"I have a dream!"
"I did not have sexual relations with that woman."
"A woman without a man is like a fish without a bicycle."
There are three famous quotes from three different people - and they all illustrate the power of words. Sometimes political correctness truly has gone mad when it comes to word use - such as the insistence by some feminists that "women" should be spelled as "wimmin" or "womyn" to remove the pesky "men" word from it all. This is silly, counter-productive and a moronic distraction from real issues that affect real women's lives. Do these same women also want to remove the "men" from "menstruation" (minstruation? mehnstruation?) while they're at it?
But there are other times when word use is important and powerful.
When it comes to discussing "honour" killing, for example, it is important to constantly hammer home the point that there is nothing honourable about such vile murders. That is why I always put inverted commas around "honour" or refer to them as "so-called 'honour' killings". It is a clunky and inelegant use of language and punctuation - but it is important that the jarring inverted commas remain so they fly into the reader's eye like cinders*. It makes the reader pause and think about the real horror of an "honour" killing, to realise that "defending honour" is no defence at all for these sexist, hateful, brutal murders that are based on a warped notion of what honour really means. "Honour" killings can never be defended or explained away by "cultural differences". Not here in Britain, not in any country.
Then there is the conundrum of racist language. For years, Australian cricket commentators thought nothing of cheerfully braying such tripe as: "The Pakis won the toss and have elected to bat!" on national television whenever Pakistan played my home country. They seemed to think it was exactly the same as referring to Australians as "Aussies". For years, "Paki" was trotted out by the embarrassing, boorish commentators, with what seemed to be blissful ignorance of the hurt that word has caused many people.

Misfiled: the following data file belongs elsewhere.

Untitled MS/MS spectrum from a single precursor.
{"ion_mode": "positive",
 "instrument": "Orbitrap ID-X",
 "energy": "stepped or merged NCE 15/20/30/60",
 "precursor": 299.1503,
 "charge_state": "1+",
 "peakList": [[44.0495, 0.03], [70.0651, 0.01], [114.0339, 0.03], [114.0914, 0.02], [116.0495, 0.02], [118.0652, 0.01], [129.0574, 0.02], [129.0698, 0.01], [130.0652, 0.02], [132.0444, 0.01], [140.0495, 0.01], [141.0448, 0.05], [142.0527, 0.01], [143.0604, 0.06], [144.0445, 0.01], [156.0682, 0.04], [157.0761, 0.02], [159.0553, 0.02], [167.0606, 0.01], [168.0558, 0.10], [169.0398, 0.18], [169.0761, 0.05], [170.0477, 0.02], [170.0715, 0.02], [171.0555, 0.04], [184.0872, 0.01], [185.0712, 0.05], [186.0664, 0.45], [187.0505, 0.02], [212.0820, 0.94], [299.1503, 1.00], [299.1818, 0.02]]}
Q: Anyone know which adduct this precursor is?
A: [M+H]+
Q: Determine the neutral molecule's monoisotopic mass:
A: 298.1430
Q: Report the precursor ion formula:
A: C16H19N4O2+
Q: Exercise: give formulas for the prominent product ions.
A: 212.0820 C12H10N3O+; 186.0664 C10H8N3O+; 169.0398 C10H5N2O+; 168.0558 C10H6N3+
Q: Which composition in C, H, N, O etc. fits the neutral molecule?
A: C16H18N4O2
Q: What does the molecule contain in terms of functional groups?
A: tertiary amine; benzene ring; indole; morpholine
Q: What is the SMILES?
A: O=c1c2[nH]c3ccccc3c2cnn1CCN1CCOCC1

However, the flipside is that a total censorship of such language has the potential to stifle creativity and hinder opportunities to make important social comment through such mediums as film and literature. Take the latest idiocy from the world's most overrated actress, Nicole Kidman. Given she has the acting range of a slightly animated department store mannequin, her career has always baffled me. But I digress...
In her latest movie The Paperboy, she plays a toxic character, a salacious, rapacious redneck. Despite this, she refused to use the word "nigger" because she didn't think it was appropriate to her character. Except that there are plenty of instances in movies depicting race relations where an actor acting in a racist manner, including using racist language, brings home just how ugly and vile racism is. It would seem that Kidman is worried cinema-goers might mistake her character being racist for her being racist. Yes, and everyone who watched Monster left the cinema thinking Charlize Theron is a serial killer...
May we choose our words wisely. May we not stifle creativity and free speech. May we appreciate the power of language for good and evil. And may commonsense prevail when we make these linguistic choices.
* Thank you to American writer Florence King for that fabulous turn of phrase. I wish I could claim it as my own.
Image courtesy of www.kozzi.com